Peabody after-school program for local students awarded Avangrid grant
When Avery Sage was a student at New Haven Academy high school, he participated in the Evolutions Afterschool Program (EVO) at the Yale Peabody Museum of Natural History, an experience that he credits with nurturing his passion for science and preparing him for college.
Five years later, Sage has bachelor’s degrees in psychology and English from the University of Massachusetts, Amherst. He has returned to EVO as an instructor in its Sci.CORPS program, which offers students the opportunity to work as paid educators in the Peabody Museum. His position is a one-year fellowship meant to bring EVO alumni back to the museum to share their skills and experiences with the program’s students.
“EVO was a place where I felt safe throughout high school to express myself and my love of science,” Sage said. “Now that I am part of the program’s administrative team, I’m able to provide and foster this safe space for other students.”
The fellowship is one initiative made possible in part through a partnership between the Peabody Museum and the Avangrid Foundation that will help sustain and advance the free after-school program. As part of the partnership, the foundation — the philanthropic arm of the energy company Avangrid, which includes the United Illuminating Company, Connecticut Natural Gas Corporation, and the Southern Connecticut Gas Company — has awarded the museum a three-year $125,000 grant to provide core support to EVO as the Peabody prepares to close its building for a major renovation. The three-year commitment follows an inaugural grant last year that helped fund the Sci.CORPS fellowship program.
“The Avangrid Foundation’s generosity gives us the flexibility to think a little more creatively about the program particularly as we move toward the renovation and temporary closure,” said Andrea Motto, the program’s director.
Each year, about 100 students from public high schools in New Haven and West Haven participate in EVO. The program promotes STEM literacy, college preparation, career awareness, and the development of certain skills that facilitate success in the classroom and workplace, such as communication or leadership skills. It includes a weekly class led by Yale students centered on STEM-related activities, monthly workshops and special events, and field trips to the Peabody Museum’s collections, Yale laboratories, and other science museums. Through Sci.CORPS, about 30 to 40 students each year serve as paid employees of the museum. The program also provides students with work experiences in Yale laboratories.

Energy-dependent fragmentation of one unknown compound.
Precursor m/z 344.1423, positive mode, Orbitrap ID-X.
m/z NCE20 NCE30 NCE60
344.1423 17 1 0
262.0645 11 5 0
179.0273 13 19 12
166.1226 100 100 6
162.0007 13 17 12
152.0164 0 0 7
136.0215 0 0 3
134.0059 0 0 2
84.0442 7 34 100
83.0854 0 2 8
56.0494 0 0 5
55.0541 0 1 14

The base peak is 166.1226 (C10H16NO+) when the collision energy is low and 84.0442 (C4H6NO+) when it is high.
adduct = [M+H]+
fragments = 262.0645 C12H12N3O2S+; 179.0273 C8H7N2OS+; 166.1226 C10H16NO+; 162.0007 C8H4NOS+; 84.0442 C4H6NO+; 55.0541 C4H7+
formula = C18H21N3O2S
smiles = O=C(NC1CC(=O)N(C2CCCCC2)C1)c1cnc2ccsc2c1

Sage’s fellowship is a means to extend the program’s influence by offering job opportunity to former students who have earned a college degree, Motto said.
“It makes our pathway into STEM fields is a little more cohesive,” Motto said. “The EVO experience doesn’t just end when students graduate high school. Now we will continually provide a job for EVO alumni, which will further help them gain a foothold into a career in science and science education. We’re extremely thankful to the Avangrid Foundation for making that possible.”
The foundation has also helped fund the recent restoration of the Peabody Museum’s iconic North America dioramas.
Nicole Grant, director of the foundation, said the EVO program embodies the Peabody Museum’s status as an important gateway between Yale and the local community and called it “a model of excellence.”
“EVO provides a truly wonderful service to students in New Haven and West Haven,” Grant said. “It provides the students knowledge, skills, and experiences that help them transition into college, careers, and adulthood. It is an amazing program.”
The funding is intended to help the program grow and flourish while the Peabody is under renovation. The museum’s Great Hall is scheduled to close in January and the remaining public galleries will close on June 30, 2020. The renovation and closure will last at least two years.
“Two years is a long time to not have your home base,” Grant said. “EVO has been valuable and transformative for so many young people and we don’t want to see it be diminished. We want to help them find their place outside of the walls of the museum.”
For his part, Sage said the fellowship has given him a chance to witness the intellectual and personal growth of students in the EVO program.
“The program offered me opportunities that helped me prepare for college; now I find it comforting that I can provide these same resources to current high school students,” he said.